More Funding to Keep Madagascar Locust Plague in Check
UN Calls for More Funding to Keep Madagascar Locust Plague in Check
The rainbow milkweed locust, in Madagascar. Photo: UNEP GRID Arendal/Peter Prokosch
2 October 2014 – Citing efforts to stave off a resurgence of Madagascar’s locust plague, the United Nations Food and Agriculture Organization (FAO) today stressed the urgency of bridging a $14.7 million funding gap to cover aerial surveys, control operations, equipment and pesticides.
“The effects of this plague could have been devastating, but thanks to strong efforts by the Government, supported by FAO, we have succeeded in preventing these locusts from migrating even further,” said David Phiri, FAO’s Subregional Coordinator for Southern Africa.
FAO and the Government of Madagascar jointly launched a three-year locust control programme in September 2013. Since the first campaign, large-scale areal operations have surveyed over 30 million hectares of land and controlled locust populations on over 1.2 million hectares.
Despite those efforts, of great concern, however, is “a new challenge due to a gap in funding,” according to Mr. Phiri.
So far $28 million has been donated by the Governments of Austria, Belgium, France, Italy, Japan and Madagascar, through a World Bank loan; Norway and the United States, as well as the UN Central Emergency Response Fund (CERF) and the European Union. Donors such as Algeria, Mauritania and Morocco donated pesticides.
Preliminary results of the first anti-locust campaign showed prevention of larger damage to crops and pastures and protection of the large rice producing regions of the country located in the centre and north.
However, current funds are only sufficient to implement the first part of the second locust control campaign, which started in September 2014. With the rainy season approaching, from October 2014 onwards, the locust situation will deteriorate as temperatures and humidity during this period are ideal breeding conditions for the locust.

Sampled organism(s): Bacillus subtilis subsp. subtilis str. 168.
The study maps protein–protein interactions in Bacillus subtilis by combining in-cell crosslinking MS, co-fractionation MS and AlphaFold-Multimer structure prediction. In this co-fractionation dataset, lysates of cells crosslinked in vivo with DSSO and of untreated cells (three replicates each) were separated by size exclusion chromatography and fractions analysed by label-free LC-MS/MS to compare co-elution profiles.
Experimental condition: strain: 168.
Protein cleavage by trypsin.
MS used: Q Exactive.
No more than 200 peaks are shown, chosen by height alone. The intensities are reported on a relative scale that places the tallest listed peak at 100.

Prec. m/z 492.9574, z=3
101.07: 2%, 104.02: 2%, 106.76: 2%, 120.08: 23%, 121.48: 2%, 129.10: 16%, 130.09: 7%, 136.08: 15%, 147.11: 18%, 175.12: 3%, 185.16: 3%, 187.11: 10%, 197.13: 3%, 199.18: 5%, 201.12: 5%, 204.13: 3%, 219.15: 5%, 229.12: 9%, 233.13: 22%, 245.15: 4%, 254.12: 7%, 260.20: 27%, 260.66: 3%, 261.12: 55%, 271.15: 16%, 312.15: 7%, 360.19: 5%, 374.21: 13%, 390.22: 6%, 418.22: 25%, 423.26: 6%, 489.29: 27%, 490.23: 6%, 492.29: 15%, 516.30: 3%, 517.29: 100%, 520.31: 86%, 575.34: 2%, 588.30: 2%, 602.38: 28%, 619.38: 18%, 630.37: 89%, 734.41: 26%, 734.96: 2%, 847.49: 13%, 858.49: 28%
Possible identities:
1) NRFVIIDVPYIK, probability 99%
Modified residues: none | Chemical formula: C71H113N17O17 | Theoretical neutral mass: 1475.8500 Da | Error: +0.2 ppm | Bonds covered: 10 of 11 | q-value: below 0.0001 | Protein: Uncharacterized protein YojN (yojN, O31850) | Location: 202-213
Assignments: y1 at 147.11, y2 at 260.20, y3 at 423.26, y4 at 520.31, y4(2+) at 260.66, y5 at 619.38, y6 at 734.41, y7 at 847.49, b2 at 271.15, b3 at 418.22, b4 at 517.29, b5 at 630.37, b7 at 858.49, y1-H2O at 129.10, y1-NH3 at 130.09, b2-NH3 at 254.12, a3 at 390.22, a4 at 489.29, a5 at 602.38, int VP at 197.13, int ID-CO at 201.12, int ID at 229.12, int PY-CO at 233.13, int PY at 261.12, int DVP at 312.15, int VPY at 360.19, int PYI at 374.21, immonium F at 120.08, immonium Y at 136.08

The second and third campaigns are imperative to respectively support the decline of the plague and the return to a situation of recession.
In this regard, additional support of $14.7 million is urgently needed for aerial surveys, control operations, equipment, pesticides, as well as the recruitment of key staff to carry out the second and third campaigns, according to FAO.
“An immediate food crisis has been avoided,” said Mr. Phiri, stressing that “an economical and humanitarian crisis could still threaten Madagascar if the next two campaigns are not implemented in time.”
Without the extra funding, efforts made during the first campaign will be largely lost and the locust plague will expand again. The context was similar in November 2010 and December 2011, when the funding for two anti-locust campaigns was not made available and as a result, the current plague developed.
“We are in a position to help – we just need one last push to stop this disaster and prevent future plagues,” said Mr. Phiri.
The highly destructive Malagasy Migratory Locust started in April 2012, ravaging crops and pastures from the southwest of the country toward the North. By April 2014, it had spread towards the country’s largest rice crop areas in the northwest and threatened the livelihoods of 13 million people.